The Second Coming of Garofalo

Photo by Jack GouldBill Borden's run for a seat on the Huntington Beach City Council sounds like the second coming of Mayor Dave Garofalo.

Check out the cover of his glossy campaign brochure, on which Borden proudly flaunts Garofalo's endorsement—right next to endorsements by Congressman Dana Rohrabacher (R-Huntington Beach) and Assemblyman Scott Baugh (R-Huntington Beach). They were grooming Garofalo for higher office until political-corruption allegations attracted government investigators and a citizens' recall effort.

“I am endorsed by 13 former mayors of Huntington Beach,” Borden told the Weekly when asked about his connection with Garofalo. “And I am proud of every one of those endorsements.”

Over the years, however, Borden has been especially devoted to Garofalo. He has repeatedly stepped forward to support Garofalo's controversial causes, such as erecting a gigantic Wal-Mart on the site of a neighborhood school or founding Pacific Liberty Bank in conjunction with substantial investments from developers George Argyros (who is building the Wal-Mart) and Chris Gibbs (who grant-deeded Garofalo an expensive house). Through it all, Borden has consistently defended Garofalo against charges of illegal or unethical behavior.

And why not? Borden and Garofalo make a big deal about attending St. Bonaventure Catholic Church. And Borden's investment portfolio also includes potential conflicts of interest. Like Garofalo, his campaign contributors are mostly rich businessmen and developers, some with business before the city.

And the men share the same vague way with words. In his campaign brochure, Borden cites a business career in which he “climbed to senior management positions in two Fortune 500 companies” and then, after the fashion of Garofalo, fails to specify the positions or identify the companies. Maybe that similarity is due to the fact that Garofalo and Borden are both newspaper columnists. In fact, Borden used to write for The Local News, the community paper Garofalo used to publish until businessman Ed Laird (whose family is a major contributor to Borden's campaign) acquired it in 1999 under still-confusing circumstances.

Differences between them? Hmmm . . . well . . . Garofalo is not a member of the Honorable Order of Kentucky Colonels, a distinction Borden shares with the likes of Lee Majors, Lily Tomlin, Paul Shaffer and the one-hit-wonder rock group Exile (“Kiss You All Over,” No. 1 in September 1978).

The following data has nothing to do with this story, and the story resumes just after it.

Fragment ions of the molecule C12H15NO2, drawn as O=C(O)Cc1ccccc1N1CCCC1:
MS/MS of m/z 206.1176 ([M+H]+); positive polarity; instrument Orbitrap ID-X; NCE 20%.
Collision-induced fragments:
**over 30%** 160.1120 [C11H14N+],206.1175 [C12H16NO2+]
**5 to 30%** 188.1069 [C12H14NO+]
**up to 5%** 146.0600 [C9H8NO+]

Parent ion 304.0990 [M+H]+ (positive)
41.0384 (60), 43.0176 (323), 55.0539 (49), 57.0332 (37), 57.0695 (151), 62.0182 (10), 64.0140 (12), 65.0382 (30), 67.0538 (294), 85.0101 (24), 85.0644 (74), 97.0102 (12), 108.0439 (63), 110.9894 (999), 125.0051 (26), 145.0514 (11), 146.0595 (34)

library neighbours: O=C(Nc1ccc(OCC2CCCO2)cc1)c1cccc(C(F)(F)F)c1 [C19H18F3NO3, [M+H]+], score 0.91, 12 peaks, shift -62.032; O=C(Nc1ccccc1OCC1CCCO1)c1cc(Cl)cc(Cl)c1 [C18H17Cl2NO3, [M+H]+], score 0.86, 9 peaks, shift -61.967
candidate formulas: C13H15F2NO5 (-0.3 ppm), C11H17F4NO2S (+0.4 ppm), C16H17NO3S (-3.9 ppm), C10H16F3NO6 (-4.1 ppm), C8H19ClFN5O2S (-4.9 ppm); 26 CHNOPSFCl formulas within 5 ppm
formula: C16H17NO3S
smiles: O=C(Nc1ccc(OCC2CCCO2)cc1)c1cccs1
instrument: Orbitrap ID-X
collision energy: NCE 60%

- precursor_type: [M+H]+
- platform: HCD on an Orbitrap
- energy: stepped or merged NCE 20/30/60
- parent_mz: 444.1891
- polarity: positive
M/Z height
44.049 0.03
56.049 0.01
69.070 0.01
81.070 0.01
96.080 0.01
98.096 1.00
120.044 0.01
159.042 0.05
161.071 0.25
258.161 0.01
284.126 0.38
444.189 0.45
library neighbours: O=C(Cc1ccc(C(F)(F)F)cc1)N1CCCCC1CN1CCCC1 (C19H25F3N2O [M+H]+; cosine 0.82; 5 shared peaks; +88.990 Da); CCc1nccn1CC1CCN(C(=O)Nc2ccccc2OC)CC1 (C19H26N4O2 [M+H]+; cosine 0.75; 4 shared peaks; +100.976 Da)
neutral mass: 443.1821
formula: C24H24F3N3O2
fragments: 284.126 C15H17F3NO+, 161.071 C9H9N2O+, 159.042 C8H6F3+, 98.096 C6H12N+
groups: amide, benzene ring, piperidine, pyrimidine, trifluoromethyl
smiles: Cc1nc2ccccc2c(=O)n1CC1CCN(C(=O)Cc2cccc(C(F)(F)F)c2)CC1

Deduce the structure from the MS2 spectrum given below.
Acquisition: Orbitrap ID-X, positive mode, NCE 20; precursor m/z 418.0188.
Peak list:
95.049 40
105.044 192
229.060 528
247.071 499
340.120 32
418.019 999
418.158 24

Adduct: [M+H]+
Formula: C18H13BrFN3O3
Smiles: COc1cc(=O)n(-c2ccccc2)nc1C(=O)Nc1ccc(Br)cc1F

Otherwise, Borden has been firmly in Garofalo's corner. In July 1998, when Garofalo's conduct in office began to attract widespread criticism, Borden's “As I See It” column in the Huntington Beach Wave presented a point-by-point defense:

•Garofalo passed on to the developer of his Huntington Beach home a list of city employees' home addresses. Borden wrote, “There is no written city policy against giving out such a list.”

•Garofalo voted to fund the city's Visitor's and Conference Bureau, which awarded him an exclusive no-bid contract to publish its tourism guide and keep all the advertising revenue. Borden wrote that Garofalo's guide “promotes Surf City to thousands of tourists and prospective new businesses nationwide.”

•Garofalo sold ads for The Local News by using a two-sided business card—one side identifying him as a councilman, the other as the paper's publisher. Borden wrote, “I don't see this as a big deal, nor can I understand why anyone would object to such a practice.”

Last December, Borden phoned the Weekly, angry over a story revealing Garofalo's investment partnership with Argyros and Gibbs in Pacific Liberty Bank while voting several times in favor of Argyros' Wal-Mart project and Gibbs' PLC Land Co. issues. Garofalo defended himself by insisting his investment in a local bank was so tied to the best interests of the community that it was almost charitable. Borden agreed, sort of.

“Dave Garofalo has done nothing wrong,” said Borden, who also invested in Pacific Liberty—albeit not with such a concern for the community. “A little bank like that is a great investment. You hold on to your shares for a few years and get a great return. Look at [formerly small Huntington Beach bank] Liberty National. After a few years, another bank came along and bought it, and everybody who owned shares got fat off the deal.”

Like Garofalo, Borden went on to play a major role in last March's ballot fight over the Wal-Mart. He argued in favor of the huge discount store in a televised debate. But Borden never revealed his own financial stake in the outcome: according to financial disclosure documents, he owned between $10,001 and $100,000 worth of Wal-Mart stock.

Borden sold his Wal-Mart stock on July 12, but he currently owns between $10,001 and $100,000 of stock in Hilton Hotels Corp. But he dismisses concerns that he would be prevented from voting on issues related to Huntington Beach's Waterfront Hilton.

“I own stock in Hilton International,” Borden said. “The hotel project in Huntington Beach is through the Robert Mayer Corp., which is a privately owned company. They just happen to have a Hilton Hotel franchise on their property.”

If elected, said Borden, his decisions about potential conflicts of interest would be “guided by the advice of the city attorney.”

Of course, that's lately been Garofalo's line, too.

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